I was only in Buenos Aires for a few hours, but I managed to visit Casa Rosado, where Eva Perrone famously addressed her people from a balcony; Iglesia de St. Ignatius, the oldest church in the city; and the towering Obelisca de Buenos Aires that commemorates the city's 400th birthday. Lunch at Cafe Tortoni - the oldest cafe in Buenos Aires - was very good. In between, I walked through numerous public parks, side streets, and riverfronts.

Buenos Aires is a beautiful city. The architecture reminds me of a modern European city. I hope to return when I have more time.

Final Day

20171026_111236My flight home was scheduled for Monday evening and I made no plans on Monday. After sleeping in, I enjoyed a leisurely lunch and checked out of my hotel. There is a small zoo just 2 blocks from my hotel, so I decided to spend some time there. Sadly, the zoo is closed on Mondays, as was the planetarium next door. Instead, I walked to a section of the riverfront I had not yet visited, took some photos, and stopped at a small cafe for a cappuccino and a light dinner.

Fabian was kind enough to pick me up and drive me to the airport.

A Few Facts

Here are some things I learned about Montevideo and Uruguay this past week.

  • Uruguay is the second smallest country in South America.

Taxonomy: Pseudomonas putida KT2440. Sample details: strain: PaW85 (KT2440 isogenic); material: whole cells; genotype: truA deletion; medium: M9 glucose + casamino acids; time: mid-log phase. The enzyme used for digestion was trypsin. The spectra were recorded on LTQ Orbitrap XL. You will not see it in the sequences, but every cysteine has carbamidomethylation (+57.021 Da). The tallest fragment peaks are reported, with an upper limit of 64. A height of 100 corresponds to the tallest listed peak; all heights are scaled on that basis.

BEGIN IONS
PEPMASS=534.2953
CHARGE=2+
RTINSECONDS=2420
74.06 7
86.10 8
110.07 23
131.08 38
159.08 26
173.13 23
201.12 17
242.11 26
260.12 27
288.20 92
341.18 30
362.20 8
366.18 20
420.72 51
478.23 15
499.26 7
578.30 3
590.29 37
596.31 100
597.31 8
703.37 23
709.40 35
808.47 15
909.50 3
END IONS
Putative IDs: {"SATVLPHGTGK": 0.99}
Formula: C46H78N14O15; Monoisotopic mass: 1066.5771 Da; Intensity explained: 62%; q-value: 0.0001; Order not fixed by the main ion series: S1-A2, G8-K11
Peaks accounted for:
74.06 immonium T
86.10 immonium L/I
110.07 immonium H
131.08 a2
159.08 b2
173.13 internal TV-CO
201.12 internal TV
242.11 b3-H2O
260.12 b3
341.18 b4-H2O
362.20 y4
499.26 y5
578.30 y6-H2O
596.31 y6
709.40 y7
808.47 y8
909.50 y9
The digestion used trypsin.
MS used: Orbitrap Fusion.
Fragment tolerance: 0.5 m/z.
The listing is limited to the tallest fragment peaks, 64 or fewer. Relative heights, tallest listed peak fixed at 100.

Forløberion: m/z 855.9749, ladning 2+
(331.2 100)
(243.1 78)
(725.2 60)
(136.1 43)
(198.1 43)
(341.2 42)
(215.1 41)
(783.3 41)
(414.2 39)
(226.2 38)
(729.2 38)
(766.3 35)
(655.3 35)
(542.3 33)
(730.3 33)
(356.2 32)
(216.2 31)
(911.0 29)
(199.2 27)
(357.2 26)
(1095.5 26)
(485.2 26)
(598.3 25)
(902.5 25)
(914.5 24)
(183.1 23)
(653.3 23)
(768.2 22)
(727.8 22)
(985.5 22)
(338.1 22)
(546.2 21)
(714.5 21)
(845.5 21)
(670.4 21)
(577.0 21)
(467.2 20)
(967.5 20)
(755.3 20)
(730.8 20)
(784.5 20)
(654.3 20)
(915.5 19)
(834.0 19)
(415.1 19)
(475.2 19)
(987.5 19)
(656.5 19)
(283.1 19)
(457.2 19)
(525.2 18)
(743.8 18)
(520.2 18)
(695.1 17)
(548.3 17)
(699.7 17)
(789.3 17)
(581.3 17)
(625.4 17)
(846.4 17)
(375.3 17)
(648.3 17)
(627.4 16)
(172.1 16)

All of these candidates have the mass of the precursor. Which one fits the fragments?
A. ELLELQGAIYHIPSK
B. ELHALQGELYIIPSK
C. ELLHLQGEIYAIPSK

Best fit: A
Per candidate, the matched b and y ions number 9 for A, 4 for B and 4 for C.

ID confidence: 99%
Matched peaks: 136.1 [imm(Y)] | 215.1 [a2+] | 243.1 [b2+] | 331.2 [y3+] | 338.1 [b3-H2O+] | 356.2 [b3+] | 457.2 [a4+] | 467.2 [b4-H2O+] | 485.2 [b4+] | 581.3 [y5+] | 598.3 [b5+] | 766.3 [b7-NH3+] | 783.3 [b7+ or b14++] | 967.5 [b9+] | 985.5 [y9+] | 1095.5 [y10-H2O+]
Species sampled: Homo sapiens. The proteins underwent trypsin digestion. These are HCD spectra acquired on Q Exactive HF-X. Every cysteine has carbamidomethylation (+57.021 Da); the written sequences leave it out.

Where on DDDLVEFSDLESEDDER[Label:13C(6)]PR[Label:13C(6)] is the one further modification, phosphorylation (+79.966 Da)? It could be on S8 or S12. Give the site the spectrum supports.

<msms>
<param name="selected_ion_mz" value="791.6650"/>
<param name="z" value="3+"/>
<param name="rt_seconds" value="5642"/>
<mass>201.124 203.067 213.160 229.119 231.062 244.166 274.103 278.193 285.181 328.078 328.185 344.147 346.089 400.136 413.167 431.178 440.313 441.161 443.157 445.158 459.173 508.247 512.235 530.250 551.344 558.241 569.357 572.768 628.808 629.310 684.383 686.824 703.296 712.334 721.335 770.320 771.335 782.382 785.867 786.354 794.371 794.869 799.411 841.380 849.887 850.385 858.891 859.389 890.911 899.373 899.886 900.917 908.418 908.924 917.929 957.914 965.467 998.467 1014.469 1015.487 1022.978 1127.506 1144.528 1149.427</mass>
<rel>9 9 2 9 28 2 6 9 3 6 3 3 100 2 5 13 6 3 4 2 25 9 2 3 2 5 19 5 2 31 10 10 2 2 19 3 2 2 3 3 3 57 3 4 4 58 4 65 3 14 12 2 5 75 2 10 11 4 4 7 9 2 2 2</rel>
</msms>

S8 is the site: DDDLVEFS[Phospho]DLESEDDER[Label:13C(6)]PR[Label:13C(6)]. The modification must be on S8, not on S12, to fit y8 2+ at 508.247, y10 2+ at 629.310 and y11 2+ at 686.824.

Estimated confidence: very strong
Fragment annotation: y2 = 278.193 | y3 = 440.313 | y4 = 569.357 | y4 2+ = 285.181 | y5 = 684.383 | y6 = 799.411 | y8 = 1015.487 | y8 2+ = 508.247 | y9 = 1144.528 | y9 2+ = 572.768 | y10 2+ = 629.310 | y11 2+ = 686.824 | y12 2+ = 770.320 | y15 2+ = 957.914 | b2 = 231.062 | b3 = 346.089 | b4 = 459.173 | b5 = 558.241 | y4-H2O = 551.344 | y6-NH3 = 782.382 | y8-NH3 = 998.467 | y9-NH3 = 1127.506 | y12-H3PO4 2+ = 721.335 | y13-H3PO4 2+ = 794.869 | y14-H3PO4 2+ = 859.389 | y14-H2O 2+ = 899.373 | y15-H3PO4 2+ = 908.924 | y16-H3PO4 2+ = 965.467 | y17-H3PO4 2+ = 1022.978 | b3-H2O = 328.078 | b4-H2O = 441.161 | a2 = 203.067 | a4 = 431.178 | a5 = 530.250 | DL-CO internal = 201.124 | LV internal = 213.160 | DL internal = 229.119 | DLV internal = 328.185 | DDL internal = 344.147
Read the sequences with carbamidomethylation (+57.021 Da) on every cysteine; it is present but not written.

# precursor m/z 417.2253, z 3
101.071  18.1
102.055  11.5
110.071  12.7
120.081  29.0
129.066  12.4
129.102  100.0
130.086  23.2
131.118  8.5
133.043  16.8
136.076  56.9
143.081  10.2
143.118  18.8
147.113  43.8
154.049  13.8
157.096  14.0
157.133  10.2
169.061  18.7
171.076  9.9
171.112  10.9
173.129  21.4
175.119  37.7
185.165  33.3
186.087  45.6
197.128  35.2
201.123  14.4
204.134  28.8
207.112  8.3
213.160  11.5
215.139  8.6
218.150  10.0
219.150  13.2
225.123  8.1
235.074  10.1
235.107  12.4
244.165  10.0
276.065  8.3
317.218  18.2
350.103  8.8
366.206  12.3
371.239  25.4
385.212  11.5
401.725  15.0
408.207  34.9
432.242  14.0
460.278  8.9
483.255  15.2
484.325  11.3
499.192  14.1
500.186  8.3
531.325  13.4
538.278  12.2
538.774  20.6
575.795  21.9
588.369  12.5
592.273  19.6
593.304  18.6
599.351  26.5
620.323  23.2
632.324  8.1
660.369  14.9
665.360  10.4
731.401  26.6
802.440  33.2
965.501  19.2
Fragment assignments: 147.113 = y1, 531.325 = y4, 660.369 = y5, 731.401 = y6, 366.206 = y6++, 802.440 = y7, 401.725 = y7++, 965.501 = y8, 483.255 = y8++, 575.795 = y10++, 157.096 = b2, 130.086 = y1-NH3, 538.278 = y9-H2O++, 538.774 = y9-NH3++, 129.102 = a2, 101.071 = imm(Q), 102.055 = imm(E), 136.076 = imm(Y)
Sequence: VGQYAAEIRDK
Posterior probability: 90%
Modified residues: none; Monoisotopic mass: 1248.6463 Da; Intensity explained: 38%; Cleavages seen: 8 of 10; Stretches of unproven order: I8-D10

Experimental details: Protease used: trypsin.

• Over half the country's population lives in the Montevideo area.
  • There are no giant skyscrapers in Montevideo. The tallest building is 35 stories - not much bigger than my apartment building in Chicago.
  • I cannot verify this, but I was told that Montevideo comes from the following words:
         "Monte", meaning "small hill"
         "VI" for the Roman Numeral
         "deo", which is short for "de Este a Ouest", which means "From East to West"
    In other words, the city sits on the sixth hill from east to west.
  • Many of the city's sidewalks are made of bricks, which is probably why so many Montevideo sidewalks are broken.
  • Uber is available in Uruguay. I never had to wait more than 5 minutes and never paid more than $7US for a ride.

I am grateful I had the opportunity to come to South America and see the sights and meet so many kind people.  I enjoyed the experience, and I hope to return. And I even learned a few extra Spanish words.

Gracias, Montevideo.

Hasta la vista.

Tuesday, October 31, 2017 8:14:00 PM (GMT Standard Time, UTC+00:00)
# Monday, October 30, 2017
Monday, October 30, 2017 9:21:00 AM (GMT Standard Time, UTC+00:00)